Challenges of Photographing Birds

Superb Blue Wren (Female) Bjelke Petersen Dam, Queensland

Photographing birds is such a challenging pastime. Heading out for a photographic session you may come across a tiny fairy wren which may only be 30mm high and on another occasion you will come across a great egret which may be 1,000mm high so there is a need to be flexible to be prepared for many different situations. The two examples in discussion are illustrated below.

Firstly the Superb Fairy Wren.


Superb Blue Wren (Female) Bjelke Petersen Dam, Queensland


Secondly the Great Egret.

Eastern Great Egret, Bjelke Petersen Dam, Queensland


In the case of both these images I used a 300mm lens which was a little too short in each case to be able to approach the bird without frightening it.

With the Superb Blue Fairy Wren (Femel e), I was able to get within around four meters from the bird which was not quite enough so I had to crop the image somewhat during the post processing. Cropping will take away some of the sharpness of the image unfortunately. I used a monopod to help stabilise the camera and lens combination.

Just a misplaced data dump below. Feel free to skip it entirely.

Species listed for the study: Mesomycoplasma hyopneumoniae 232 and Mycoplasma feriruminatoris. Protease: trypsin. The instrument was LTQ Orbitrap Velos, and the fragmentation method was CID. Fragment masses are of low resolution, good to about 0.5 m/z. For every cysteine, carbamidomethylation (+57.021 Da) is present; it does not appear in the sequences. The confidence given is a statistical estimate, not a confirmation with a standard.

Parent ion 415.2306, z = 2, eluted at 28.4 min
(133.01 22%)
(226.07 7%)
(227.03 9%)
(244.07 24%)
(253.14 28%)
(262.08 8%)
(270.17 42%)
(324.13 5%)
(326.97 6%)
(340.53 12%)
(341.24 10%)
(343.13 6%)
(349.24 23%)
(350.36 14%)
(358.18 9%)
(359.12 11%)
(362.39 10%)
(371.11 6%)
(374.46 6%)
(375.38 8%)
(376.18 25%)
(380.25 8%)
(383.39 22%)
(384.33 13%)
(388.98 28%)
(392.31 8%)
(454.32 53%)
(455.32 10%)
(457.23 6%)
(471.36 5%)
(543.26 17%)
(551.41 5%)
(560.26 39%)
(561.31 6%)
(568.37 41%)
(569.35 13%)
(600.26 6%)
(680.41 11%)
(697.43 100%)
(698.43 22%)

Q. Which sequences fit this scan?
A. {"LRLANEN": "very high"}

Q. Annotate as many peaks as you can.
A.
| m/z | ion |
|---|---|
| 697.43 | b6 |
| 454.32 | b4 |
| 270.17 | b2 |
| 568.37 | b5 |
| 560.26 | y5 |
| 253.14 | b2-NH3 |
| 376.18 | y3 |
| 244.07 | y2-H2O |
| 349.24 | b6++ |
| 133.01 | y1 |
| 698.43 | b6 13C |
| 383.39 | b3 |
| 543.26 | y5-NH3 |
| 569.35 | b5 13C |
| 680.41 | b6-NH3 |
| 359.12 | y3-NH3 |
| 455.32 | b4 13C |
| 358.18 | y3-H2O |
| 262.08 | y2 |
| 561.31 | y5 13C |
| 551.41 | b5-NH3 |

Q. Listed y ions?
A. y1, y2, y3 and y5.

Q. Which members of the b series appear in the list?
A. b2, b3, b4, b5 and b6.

With the Great Egret image, I captured again using a monopod to help stabilise the lens.

Both of these images were captured with Nikon’s 300mm f/4D AF-S lens.

The real secret with shortish (with shortish I am classing my 300mm lens in this group) lenses and chasing birds is stealth, you need to be able to get very close without spooking the bird. Sometimes it is better if you stay very still and wait until the bird comes closer to you but sometimes this does not happen.